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3 Effective Ways To Enforce Boundaries Without Stress And Anxiety

Do you feel like the people in your life are overdoing themselves? Do you feel pushed to the limit but do not want to speak for fear of appearing insensitive? Is the thought of enforcing limits causing stress and anxiety?

When it comes to interpersonal relationships, people tend to forget that some actions are forbidden. Limits they are vital to ensure proper socialization, but the question is how to enforce them in a healthy way?

What are the limits? And how do stress and anxiety affect?

TO Perimeter it is a boundary between you and another person. It is the demarcation line between where your rights end and the other person’s rights begin, and vice versa. The purpose of setting a limit is to protect you and your needs.

According to the therapist Hanna stensbyBoundaries are about being clear about your values ​​and setting boundaries around people and activities in your life that don’t bring you joy.

Types of limits:

Here are some categories of limits that you should know:

  • Physical: you have the right to your space, however wide it may be, like everyone else.
  • Emotional: you have a right to your feelings, just like everyone else.
  • Intellectual: you have the right to your thoughts and opinions, just like everyone else.
  • Sexual: you have a right to your body, just like everyone else.
  • Financial: you have the right to your financial freedom, just like everyone else.
  • Social: you have a right to your friends, just like everyone else.
  • Spiritual: You are entitled to your spiritual beliefs, just like everyone else.

Often people feel entitled to certain opinions that could cross these boundaries. For example, your friend might think it’s fair to split the bill evenly, but you used less than half the bill. Or maybe your partner might think it’s okay to kiss you at any time without asking for your permission.

Not understanding the needs of the person you are interacting with can lead to dangerous situations: you could end up being hurt, feeling violated, you could feel guilty, and act in ways you are not comfortable with, and so on. Not only does this hurt you and put you in uncomfortable or toxic situations, it can destroy trust in a relationship and create an imbalance of power.

Boundaries are vital to your well-being, as well as to the well-being of your social interactions. The problem is that many people feel guilty, stressed, and anxious when they try to enforce them. But why is that?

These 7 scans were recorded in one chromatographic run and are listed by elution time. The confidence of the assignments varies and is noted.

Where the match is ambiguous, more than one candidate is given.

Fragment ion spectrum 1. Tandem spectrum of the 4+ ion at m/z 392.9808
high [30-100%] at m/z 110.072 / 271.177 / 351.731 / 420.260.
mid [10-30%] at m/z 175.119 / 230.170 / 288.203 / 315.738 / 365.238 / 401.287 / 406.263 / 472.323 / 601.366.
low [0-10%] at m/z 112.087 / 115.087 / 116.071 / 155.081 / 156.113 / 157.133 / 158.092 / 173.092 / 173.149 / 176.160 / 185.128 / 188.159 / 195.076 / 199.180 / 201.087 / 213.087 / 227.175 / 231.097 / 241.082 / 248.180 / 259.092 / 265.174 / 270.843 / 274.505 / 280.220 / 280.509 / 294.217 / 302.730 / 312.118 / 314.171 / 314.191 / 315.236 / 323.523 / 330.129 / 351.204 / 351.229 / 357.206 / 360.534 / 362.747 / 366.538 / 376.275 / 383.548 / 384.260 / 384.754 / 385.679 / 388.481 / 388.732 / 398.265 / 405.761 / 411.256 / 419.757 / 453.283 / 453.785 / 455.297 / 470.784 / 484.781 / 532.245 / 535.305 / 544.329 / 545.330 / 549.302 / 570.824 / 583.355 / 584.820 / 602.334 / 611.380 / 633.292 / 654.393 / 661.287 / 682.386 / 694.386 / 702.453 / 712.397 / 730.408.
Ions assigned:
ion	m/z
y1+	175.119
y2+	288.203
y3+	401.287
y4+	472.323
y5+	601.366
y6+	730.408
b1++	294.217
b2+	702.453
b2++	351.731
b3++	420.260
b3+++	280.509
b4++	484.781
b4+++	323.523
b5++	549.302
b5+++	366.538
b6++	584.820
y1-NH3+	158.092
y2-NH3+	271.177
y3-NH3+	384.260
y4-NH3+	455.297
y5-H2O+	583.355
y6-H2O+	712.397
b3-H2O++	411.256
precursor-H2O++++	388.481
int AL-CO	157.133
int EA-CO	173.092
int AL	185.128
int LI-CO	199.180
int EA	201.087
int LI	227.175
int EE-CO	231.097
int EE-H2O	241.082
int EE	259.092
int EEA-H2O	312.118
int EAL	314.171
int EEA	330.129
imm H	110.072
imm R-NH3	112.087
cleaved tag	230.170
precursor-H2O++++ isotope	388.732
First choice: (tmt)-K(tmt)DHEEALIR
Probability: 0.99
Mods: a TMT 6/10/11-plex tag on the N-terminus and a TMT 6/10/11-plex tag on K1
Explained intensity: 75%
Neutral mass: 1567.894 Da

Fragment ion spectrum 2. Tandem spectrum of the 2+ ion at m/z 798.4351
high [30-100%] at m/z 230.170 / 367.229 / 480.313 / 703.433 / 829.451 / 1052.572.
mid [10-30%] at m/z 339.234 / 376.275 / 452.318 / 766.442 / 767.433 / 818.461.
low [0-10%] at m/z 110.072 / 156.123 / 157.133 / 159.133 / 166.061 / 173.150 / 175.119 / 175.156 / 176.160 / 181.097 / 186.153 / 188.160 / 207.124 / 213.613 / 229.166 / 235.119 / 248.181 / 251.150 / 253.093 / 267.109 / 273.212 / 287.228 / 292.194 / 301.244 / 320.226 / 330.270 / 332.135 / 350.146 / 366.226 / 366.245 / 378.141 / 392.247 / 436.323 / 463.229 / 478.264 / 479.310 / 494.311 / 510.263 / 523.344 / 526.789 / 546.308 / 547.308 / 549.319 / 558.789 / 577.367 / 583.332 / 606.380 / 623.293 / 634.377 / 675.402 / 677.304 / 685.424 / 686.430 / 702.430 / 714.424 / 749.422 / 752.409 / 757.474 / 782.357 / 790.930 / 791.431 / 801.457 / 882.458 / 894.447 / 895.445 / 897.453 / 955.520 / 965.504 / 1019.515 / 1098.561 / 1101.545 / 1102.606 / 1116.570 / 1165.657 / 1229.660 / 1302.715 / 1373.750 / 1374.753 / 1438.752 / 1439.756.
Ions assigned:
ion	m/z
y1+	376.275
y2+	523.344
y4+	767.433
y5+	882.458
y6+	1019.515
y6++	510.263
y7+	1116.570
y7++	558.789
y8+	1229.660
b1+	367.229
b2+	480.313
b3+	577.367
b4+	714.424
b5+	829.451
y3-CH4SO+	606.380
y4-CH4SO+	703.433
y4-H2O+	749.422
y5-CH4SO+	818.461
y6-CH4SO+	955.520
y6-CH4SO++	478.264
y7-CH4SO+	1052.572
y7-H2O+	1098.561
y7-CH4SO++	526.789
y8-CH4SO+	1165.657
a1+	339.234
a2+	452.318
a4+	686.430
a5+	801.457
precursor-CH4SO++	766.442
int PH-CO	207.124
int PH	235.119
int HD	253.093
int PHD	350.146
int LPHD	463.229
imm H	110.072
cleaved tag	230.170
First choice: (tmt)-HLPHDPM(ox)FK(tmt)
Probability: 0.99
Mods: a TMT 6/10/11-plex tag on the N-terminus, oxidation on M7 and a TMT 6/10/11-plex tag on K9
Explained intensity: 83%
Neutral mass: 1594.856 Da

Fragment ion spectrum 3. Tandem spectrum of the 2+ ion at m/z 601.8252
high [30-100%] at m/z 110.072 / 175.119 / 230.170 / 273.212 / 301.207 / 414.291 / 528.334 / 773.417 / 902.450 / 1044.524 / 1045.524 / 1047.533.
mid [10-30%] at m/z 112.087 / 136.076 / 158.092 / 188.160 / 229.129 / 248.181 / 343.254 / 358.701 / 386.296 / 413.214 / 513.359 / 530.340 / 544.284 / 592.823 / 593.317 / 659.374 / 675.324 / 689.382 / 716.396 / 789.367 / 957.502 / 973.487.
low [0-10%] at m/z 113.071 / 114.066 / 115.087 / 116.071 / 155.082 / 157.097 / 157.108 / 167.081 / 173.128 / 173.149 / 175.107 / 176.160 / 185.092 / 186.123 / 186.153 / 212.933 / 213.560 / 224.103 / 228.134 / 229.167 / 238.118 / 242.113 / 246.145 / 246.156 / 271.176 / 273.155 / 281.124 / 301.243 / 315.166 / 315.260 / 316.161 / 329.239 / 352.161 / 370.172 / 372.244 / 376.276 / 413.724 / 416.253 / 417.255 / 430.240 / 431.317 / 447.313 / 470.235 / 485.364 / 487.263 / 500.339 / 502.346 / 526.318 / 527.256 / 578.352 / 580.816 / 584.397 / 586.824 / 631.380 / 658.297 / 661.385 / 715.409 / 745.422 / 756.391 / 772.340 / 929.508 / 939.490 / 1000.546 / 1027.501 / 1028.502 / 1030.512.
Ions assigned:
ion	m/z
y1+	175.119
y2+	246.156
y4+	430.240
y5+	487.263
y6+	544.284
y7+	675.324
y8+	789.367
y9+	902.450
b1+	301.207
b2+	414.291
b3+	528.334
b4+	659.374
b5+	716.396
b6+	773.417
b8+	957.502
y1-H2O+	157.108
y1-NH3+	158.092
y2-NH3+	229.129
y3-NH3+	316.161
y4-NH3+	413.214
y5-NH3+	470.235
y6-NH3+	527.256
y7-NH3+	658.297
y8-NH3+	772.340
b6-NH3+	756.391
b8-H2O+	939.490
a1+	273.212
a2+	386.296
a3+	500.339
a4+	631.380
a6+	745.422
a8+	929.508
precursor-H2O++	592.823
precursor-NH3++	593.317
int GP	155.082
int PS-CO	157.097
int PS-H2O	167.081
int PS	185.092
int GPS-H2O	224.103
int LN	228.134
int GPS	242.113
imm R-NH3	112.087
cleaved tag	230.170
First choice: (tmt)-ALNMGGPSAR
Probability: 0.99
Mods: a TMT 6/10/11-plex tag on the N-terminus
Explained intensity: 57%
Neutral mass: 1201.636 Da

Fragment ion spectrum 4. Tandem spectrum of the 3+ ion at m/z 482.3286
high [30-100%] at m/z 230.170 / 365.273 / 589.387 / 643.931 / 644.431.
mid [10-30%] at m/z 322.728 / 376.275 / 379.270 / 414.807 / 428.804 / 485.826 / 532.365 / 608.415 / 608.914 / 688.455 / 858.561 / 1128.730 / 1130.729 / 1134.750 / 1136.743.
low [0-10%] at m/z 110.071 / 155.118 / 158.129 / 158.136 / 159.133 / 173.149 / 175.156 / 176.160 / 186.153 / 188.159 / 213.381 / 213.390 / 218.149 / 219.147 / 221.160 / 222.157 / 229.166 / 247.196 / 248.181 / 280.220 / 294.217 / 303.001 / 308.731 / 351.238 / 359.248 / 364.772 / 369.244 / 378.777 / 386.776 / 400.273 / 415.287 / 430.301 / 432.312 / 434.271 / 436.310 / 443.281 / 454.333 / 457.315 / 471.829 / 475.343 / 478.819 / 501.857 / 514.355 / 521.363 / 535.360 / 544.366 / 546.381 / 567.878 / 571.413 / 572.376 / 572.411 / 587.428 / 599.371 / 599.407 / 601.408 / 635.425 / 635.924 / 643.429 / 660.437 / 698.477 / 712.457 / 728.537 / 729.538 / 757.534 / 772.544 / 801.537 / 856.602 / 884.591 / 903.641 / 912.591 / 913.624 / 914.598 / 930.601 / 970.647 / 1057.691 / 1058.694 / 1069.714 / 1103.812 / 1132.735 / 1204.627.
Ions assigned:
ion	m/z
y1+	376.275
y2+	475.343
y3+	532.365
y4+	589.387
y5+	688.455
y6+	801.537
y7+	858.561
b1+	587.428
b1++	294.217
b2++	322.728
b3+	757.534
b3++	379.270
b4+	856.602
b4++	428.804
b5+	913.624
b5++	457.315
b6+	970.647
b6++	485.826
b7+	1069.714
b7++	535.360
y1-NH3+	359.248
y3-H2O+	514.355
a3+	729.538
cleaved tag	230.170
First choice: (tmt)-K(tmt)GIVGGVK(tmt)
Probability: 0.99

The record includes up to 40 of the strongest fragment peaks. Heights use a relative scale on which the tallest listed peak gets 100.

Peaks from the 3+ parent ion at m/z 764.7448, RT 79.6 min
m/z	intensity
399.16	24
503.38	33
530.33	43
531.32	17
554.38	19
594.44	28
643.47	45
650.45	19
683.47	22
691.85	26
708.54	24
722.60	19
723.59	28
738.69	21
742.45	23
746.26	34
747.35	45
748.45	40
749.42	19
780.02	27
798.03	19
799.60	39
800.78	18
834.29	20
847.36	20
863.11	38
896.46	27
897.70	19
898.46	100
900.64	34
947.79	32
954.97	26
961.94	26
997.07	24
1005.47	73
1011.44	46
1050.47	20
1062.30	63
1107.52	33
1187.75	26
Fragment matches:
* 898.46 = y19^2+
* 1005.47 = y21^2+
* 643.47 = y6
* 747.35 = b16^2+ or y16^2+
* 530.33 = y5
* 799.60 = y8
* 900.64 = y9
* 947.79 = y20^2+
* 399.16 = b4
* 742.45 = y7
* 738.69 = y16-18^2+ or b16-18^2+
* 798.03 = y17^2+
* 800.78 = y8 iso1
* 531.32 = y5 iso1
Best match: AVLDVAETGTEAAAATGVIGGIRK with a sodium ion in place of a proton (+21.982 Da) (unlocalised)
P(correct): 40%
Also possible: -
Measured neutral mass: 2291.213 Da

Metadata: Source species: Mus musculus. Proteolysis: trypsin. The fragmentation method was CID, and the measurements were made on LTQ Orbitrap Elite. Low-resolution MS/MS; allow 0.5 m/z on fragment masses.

Why does enforcing limits create stress and anxiety?

Dr. Ramani Durvasula, a clinical psychologist, believes that the main obstacle people face when setting limits is guilt. People tend to feel guilty for drawing a line and are afraid of potentially hurting someone else’s feelings by doing so. The fear of being rejected or rejected is also something that prevents people from discussing what their limits are.

Studies They have found that guilt leads to stress and anxiety. Whenever people try to set limits, they feel like they were mean to someone else. By believing that you are a bad person, you start to think that he violated your moral and ethical framework, so you feel ashamed and worthy of guilt. This has been linked with the need to repent of their actions, which induces self-deprecating behaviors, usually stress and anxiety.

Stress and anxiety are not only harmful because of their immediate negative effects, but also because they have a lasting impact on your health.

What about cortisol?

Overexposure of the body to cortisol and other stress hormones can lead to the following:

  • Heart problems
  • Headaches
  • Insomnia
  • Low energy

Therefore, setting limits can be quite a scary process. If you try to do this, you may run into a wall of guilt. If you do not establish them, you may have problems in your relationship and your rights will be violated. So how can you effectively navigate the sea of ​​obstacles that come with setting limits?

3 ways to enforce limits without stress or anxiety

Now that you know the importance of drawing the line, let’s see how.

1. Identify and remember why you set limits in the first place

It is expected to be afraid of alienating the people in our lives. That doesn’t mean you should let them trample you.

To properly enforce limits, you must first understand why do you put them first. If your limits are absurd and hurt others, they are likely not based on legitimate values ​​and not protecting your rights, but rather restricting the freedoms of others.

The first step in finding out what your core values ​​are is self reflection. What are you comfortable with? What makes you feel uncomfortable? And what triggers your fear, anger, or anxiety? These and more are vital questions when trying to understand your limitations.